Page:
6. The reasonableness of the witness' testimony in light of all the evidence; and

7. Any other factors that bear on believability.

The weight of the evidence as to a fact does not necessarily depend on the number of witnesses who testify. The test is not which side brings the greater number of witnesses or takes the most time to present its evidence; but which witnesses and which evidence appeal to your minds as being most accurate and otherwise trustworthy.

Preliminary Instruction No. Ten

At the end of the trial, you will have to make your decision based on what you recall of the evidence. You will not have a transcript of the trial. I urge you to pay close attention to the testimony as it is given.

If at any time you cannot hear the testimony, evidence, questions or arguments or see the witnesses or evidence, let me know so I can correct the problem.

Preliminary Instruction No. Eleven

If you wish, you may take notes to help you remember what witnesses said. If you do take notes, please keep them to yourself until you and your fellow jurors go to the jury room to decide the case. Do not let note-taking distract you so that you do not hear other answers by witnesses or observe witnesses or evidence. When you leave, your notes should be left in the courtroom.

Whether or not you take notes, you should rely on your own memory of what was said. Notes are only to assist your memory. You should not be overly influenced by the notes.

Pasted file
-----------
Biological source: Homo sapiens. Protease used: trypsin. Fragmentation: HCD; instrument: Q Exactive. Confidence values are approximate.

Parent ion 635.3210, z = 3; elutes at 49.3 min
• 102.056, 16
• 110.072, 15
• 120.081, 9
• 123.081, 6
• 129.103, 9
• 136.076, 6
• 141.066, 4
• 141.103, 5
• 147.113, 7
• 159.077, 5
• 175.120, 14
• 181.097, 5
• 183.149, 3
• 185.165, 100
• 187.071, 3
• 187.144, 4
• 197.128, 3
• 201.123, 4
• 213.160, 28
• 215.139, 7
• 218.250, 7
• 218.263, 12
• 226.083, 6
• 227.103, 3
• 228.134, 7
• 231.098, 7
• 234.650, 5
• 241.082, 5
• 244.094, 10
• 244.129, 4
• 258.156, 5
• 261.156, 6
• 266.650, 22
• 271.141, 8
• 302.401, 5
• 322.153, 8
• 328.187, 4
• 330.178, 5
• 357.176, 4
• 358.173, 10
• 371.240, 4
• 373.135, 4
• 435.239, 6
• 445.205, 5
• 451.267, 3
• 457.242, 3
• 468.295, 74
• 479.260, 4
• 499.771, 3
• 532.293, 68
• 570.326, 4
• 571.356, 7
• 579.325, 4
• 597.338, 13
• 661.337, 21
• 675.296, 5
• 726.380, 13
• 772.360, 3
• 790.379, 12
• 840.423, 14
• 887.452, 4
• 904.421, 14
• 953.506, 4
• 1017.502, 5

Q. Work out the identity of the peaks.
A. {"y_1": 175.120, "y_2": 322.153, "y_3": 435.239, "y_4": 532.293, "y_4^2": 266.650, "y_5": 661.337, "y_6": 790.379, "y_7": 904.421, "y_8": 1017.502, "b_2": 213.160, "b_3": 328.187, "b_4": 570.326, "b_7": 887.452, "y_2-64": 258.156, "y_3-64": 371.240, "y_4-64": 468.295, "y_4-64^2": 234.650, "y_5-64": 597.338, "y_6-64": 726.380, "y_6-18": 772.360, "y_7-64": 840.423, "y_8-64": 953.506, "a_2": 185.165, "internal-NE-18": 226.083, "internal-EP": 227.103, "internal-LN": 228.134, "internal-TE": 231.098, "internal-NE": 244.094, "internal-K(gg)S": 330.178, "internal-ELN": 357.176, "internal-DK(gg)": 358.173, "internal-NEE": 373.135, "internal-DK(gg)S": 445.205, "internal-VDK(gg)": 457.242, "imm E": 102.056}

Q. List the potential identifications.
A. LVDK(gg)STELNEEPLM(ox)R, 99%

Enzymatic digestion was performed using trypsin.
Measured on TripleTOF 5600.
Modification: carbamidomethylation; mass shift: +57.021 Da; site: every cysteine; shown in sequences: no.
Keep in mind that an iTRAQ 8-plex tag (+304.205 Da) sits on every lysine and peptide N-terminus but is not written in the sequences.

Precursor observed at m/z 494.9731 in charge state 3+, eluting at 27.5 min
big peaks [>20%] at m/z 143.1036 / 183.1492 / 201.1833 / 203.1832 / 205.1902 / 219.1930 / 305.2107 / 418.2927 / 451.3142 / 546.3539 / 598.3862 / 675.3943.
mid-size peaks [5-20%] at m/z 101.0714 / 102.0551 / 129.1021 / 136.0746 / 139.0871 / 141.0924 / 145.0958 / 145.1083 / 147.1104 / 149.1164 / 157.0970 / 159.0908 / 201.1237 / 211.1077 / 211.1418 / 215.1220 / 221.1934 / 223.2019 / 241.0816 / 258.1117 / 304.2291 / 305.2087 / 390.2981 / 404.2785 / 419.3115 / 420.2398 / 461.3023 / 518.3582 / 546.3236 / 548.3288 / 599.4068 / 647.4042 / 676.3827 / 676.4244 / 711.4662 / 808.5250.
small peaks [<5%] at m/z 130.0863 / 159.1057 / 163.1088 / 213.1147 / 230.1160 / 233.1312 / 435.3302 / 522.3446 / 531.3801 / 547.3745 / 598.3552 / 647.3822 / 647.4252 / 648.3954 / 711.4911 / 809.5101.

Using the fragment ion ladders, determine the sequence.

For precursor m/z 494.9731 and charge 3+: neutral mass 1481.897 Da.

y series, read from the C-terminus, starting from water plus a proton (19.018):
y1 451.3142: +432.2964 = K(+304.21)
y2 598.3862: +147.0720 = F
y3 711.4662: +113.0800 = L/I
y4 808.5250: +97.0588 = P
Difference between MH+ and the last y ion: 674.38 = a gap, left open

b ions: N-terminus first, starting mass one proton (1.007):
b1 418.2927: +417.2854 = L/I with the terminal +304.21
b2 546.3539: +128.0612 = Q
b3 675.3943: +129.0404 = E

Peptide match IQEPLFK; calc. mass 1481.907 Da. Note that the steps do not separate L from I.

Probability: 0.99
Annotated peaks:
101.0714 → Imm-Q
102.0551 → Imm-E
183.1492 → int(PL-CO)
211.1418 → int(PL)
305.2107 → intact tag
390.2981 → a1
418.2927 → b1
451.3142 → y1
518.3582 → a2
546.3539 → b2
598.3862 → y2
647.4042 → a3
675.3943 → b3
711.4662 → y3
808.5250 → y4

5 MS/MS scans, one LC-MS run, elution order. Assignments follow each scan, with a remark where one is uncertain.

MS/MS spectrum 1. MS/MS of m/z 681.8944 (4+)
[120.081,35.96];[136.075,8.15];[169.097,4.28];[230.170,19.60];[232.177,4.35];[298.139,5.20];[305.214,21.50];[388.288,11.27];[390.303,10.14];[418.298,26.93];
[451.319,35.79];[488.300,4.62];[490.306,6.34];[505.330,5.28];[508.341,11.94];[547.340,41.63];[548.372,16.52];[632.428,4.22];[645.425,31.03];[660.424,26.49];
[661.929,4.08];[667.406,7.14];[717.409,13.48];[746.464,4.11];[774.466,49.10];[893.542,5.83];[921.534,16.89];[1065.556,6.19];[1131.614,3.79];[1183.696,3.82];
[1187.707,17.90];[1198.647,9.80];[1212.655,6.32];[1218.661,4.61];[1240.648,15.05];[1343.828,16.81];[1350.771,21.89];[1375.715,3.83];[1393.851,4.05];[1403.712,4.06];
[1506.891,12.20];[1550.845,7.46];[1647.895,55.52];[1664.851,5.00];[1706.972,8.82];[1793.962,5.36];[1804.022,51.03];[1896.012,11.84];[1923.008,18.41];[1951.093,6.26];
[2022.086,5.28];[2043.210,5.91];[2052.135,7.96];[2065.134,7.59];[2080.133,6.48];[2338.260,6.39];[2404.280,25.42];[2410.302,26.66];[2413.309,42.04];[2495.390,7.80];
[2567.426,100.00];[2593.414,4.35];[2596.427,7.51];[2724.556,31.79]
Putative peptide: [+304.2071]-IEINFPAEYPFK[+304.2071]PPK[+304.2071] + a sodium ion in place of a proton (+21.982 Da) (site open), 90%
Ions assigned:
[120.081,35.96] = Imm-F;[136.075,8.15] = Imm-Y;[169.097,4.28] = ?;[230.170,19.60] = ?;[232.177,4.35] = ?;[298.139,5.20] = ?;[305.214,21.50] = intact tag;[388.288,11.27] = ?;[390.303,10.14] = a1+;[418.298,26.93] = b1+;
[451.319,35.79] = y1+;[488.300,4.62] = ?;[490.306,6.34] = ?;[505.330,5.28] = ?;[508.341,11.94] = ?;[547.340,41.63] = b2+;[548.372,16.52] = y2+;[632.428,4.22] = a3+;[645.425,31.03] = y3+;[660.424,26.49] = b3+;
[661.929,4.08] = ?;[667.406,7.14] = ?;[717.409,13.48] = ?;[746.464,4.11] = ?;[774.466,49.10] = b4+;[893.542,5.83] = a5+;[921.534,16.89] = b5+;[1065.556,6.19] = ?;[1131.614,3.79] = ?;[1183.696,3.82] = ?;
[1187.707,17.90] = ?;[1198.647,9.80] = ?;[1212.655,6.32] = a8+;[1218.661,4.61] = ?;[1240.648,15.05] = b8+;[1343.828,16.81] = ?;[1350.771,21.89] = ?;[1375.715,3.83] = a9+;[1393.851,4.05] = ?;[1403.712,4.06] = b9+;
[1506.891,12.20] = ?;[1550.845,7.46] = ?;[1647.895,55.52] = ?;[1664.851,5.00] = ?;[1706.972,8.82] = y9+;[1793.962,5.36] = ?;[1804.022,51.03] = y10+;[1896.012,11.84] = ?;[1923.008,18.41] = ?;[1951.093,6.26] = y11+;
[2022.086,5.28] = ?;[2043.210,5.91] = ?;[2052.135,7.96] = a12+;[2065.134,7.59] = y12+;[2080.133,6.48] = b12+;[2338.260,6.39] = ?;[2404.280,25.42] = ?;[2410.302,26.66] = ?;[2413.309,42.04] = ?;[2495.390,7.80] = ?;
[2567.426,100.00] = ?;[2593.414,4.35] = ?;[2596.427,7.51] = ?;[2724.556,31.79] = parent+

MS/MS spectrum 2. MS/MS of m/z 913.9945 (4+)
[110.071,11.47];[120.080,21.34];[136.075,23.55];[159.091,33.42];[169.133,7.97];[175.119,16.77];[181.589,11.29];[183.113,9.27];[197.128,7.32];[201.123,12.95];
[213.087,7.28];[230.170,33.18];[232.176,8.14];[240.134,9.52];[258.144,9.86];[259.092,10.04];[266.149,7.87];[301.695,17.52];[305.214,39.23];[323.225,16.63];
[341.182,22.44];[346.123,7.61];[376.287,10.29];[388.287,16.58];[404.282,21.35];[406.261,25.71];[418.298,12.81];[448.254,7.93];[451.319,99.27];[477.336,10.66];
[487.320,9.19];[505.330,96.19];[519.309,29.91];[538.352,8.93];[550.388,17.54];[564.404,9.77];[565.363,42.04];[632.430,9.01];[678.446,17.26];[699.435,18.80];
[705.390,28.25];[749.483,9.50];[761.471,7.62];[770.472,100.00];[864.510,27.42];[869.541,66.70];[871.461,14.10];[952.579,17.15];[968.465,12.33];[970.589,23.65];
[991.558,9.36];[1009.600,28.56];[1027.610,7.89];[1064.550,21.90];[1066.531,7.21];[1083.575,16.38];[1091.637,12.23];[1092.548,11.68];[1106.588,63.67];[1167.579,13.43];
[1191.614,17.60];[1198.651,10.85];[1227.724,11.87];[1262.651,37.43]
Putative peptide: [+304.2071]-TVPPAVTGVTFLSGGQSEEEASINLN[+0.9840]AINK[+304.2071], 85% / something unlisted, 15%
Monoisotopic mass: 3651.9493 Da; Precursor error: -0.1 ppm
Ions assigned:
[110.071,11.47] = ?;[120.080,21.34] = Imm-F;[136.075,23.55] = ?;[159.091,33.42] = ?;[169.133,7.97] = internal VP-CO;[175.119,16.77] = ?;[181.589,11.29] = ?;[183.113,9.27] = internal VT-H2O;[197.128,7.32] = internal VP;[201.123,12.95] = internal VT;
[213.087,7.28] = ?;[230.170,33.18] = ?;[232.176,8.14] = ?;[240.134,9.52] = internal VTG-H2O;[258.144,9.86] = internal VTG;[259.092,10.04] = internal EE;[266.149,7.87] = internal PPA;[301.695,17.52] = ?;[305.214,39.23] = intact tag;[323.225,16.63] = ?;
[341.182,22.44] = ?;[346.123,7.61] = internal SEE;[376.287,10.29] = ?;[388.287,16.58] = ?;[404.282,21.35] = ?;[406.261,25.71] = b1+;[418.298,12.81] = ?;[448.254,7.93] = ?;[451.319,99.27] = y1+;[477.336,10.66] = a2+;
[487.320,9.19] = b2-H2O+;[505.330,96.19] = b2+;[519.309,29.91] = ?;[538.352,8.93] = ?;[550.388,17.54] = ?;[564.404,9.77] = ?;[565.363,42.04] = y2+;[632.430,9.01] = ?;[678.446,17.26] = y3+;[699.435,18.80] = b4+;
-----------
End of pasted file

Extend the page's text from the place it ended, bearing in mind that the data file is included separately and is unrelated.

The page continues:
Preliminary Instruction No. Twelve

From time to time during the trial, it may become necessary for me to talk with the attorneys out of the hearing of the jury, either by having a conference at the bench when the jury is present in the courtroom, or by calling a recess. Please understand that while you are waiting, we are working. The purpose of these conferences is not to keep relevant information from you, but to decide how certain evidence is to be treated under the rules of evidence and to avoid confusion and error.

We will, of course, do what we can to keep the number and length of these conferences to a minimum. I may not always grant an attorney's request for a conference. Do not consider my granting or denying a request for a conference as any indication of my opinion of the case or of what your verdict should be.

Preliminary Instruction No. Thirteen

I will now say a few words about your conduct as jurors.

First, keep an open mind throughout the trial, and do not decide what the verdict should be until you and your fellow jurors have completed your deliberations at the end of the case.

Second, because you must decide this case based only on the evidence received in the case and on my instructions as to the law that applies, you must not be exposed to any other information about the case or to the issues it involves during the course of your jury duty. Thus, until the end of the case or unless I tell you otherwise:

Do not communicate with anyone in any way and do not let anyone else communicate with you in any way about the merits of the case or anything to do with it. This includes discussing the case in person, in writing, by phone or electronic means, via e-mail, text messaging, or any Internet chat room, blog, Web site or other feature. This applies to communicating with your fellow jurors until I give you the case for deliberation, and it applies to communicating with everyone else including your family members, your employer, and the people involved in the trial, although you may notify your family and your employer that you have been seated as a juror in the case. But, if you are asked or approached in any way about your jury service or anything about this case, you must respond that you have been ordered not to discuss the matter and to report the contact to the court.